A popular way to cover a timber or metal pergola is through climbing plants. Using wires, flowering or fruit creepers can create a natural, draping shade over the top of the pergola adding to the ambience of the space. A creeper clad pergola can help integrate the pergola structure with the landscape and soften its appearance. A deciduous climbing plant also offers the flexibility of providing shade in the summer and letting the light into the space during the winter.

One negative of a living pergola is that it’s not necessarily going to provide complete rain cover. And while the plants can provide flowers and fragrance, the training required and leaf litter may not be appealing to some.

Timber Battens

Where full coverage is not required, timber battens can be an effective shading and privacy solution. Made from the same timber as the structure, the battens can be stained for a natural look or painted to suit the colours of the architecture.

The battens can be arranged close together for full shade or spread further apart for greater dappled light. Wires can be placed along the battens for greenery or the timber can be attached to the underside of corrugated sheeting to improve the appearance of the solid cover.

Corrugated Sheeting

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Transparent corrugated covered pergola leading to a pool by Elite Pools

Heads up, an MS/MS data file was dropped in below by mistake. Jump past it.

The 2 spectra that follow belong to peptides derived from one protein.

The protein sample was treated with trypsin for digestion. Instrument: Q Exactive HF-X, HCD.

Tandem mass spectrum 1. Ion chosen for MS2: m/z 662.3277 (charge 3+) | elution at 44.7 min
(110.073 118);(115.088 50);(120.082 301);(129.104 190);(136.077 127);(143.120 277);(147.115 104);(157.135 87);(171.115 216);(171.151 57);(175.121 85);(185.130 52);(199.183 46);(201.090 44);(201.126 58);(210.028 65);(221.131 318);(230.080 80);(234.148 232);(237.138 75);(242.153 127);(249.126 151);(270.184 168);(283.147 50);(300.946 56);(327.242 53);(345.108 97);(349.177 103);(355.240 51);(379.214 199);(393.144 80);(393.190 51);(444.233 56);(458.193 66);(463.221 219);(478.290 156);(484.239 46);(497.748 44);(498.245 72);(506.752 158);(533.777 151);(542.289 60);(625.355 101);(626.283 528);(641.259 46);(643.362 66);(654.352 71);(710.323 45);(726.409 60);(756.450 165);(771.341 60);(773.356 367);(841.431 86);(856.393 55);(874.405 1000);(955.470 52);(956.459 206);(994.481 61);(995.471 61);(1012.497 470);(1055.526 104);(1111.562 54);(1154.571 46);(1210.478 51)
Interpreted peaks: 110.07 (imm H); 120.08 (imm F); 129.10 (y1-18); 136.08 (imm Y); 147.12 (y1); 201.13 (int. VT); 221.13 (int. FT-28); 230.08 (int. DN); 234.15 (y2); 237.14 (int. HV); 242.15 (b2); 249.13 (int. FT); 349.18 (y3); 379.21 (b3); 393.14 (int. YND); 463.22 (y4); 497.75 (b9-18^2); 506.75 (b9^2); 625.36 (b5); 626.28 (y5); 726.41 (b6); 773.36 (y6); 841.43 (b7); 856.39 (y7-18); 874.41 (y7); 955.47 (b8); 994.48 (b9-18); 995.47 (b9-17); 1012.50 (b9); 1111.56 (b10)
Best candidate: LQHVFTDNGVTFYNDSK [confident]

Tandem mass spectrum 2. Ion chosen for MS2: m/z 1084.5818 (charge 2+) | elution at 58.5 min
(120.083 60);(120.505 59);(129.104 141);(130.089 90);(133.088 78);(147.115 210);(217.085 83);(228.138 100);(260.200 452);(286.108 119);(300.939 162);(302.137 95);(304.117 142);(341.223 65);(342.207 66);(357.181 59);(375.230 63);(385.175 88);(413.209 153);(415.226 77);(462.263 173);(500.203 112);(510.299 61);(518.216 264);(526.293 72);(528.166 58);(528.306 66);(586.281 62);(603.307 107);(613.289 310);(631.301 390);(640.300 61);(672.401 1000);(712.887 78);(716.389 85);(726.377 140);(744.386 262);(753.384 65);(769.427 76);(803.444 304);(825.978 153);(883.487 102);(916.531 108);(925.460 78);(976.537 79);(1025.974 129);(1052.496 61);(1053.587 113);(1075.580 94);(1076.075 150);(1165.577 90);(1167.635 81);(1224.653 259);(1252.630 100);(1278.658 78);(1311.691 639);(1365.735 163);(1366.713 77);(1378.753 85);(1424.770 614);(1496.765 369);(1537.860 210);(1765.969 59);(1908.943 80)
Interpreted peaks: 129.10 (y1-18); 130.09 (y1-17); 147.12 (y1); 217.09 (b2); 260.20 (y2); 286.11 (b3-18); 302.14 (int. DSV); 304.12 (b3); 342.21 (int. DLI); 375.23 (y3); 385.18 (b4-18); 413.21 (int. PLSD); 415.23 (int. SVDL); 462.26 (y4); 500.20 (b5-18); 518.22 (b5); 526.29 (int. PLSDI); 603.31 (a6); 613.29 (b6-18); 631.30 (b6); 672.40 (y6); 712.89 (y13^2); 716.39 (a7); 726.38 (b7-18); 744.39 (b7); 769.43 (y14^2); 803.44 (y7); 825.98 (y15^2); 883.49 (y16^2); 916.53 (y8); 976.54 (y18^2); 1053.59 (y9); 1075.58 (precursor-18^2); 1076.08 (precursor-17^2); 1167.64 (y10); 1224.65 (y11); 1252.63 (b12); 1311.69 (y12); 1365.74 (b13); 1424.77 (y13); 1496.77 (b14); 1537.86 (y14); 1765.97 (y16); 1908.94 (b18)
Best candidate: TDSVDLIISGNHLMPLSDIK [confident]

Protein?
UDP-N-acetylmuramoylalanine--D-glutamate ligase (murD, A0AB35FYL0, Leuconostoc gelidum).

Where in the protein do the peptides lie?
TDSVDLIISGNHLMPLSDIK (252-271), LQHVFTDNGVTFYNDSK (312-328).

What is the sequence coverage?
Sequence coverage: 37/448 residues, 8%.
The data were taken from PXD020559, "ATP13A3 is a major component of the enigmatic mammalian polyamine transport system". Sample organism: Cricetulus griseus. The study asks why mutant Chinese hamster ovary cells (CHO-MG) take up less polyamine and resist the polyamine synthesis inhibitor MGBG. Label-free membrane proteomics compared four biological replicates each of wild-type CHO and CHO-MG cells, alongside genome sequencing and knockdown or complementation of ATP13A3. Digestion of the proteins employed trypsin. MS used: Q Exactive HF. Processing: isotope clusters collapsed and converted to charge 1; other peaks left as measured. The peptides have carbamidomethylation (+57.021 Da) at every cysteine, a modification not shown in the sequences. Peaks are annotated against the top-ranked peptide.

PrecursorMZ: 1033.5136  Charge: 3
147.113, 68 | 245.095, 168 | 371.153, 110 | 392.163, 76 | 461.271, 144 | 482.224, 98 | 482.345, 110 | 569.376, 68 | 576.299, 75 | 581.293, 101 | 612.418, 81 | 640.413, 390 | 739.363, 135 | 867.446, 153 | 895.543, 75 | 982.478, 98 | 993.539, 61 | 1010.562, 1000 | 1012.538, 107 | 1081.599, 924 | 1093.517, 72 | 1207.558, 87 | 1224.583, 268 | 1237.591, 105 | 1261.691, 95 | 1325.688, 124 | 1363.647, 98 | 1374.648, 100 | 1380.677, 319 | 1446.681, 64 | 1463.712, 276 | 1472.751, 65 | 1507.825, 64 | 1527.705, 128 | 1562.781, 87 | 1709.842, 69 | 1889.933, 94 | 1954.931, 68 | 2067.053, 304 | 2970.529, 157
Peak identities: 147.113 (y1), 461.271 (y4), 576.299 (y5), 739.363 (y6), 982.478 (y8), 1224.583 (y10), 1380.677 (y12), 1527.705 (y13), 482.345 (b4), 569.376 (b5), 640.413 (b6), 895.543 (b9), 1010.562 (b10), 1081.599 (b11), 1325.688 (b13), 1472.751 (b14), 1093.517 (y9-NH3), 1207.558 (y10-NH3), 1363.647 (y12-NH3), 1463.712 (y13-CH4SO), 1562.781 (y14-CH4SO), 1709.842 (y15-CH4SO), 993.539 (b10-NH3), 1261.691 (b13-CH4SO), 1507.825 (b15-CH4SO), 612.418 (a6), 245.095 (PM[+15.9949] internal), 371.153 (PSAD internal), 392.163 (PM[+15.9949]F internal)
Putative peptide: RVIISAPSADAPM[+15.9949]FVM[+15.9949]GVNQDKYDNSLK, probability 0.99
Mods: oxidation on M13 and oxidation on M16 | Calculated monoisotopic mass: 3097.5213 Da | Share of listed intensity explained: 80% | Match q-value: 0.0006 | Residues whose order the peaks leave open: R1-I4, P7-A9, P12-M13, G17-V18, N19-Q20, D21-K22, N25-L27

Corrugated sheeting is an option for those looking for complete shade and rain cover. The corrugated sheeting can be made of metal or polycarbonate in a solid colour, translucent or transparent to allow some light in.

One of the main reasons people opt for corrugated sheeting is that it is affordable and typically easy to install. However, the translucent sheeting tends to be less durable than metal as well as difficult to clean.

Aluminium Louvre System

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Louvred pergola designed by 5th Seasons Landscapes

Aluminium louvres are a contemporary system that allows you to control the weather the ceiling is open or closed. They’re available in a variety of finishes and is a relatively lightweight structure.

Choose from a hand-operated system or electronically controlled. A fixed louvre option is also available, but this is less flexible. The main advantage of aluminium louvres is the ease of use allowing for ventilation, shade and cover from the rain. This is one of the more expensive pergola options and tends to suit modern homes better than traditional architecture.

Awnings and Sales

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An awning covering this rooftop garden by Adam Robinson Design

Awnings and sales are a flexible and lightweight solution for those gardens where louvres or a solid covering is not an option. They’re available in a variety of waterproof fabrics and can be custom made to suit any sized pergola.

While these are a cost-effective shade option, awnings and sales are not overly durable and can be prone to damage when subjected to high winds or heavy rainfall. Over time, awnings can succumb to mould and stains thanks to leaf litter and dirt.

Feature image: Metal pergola spanning the pool by Glasshouse Projects.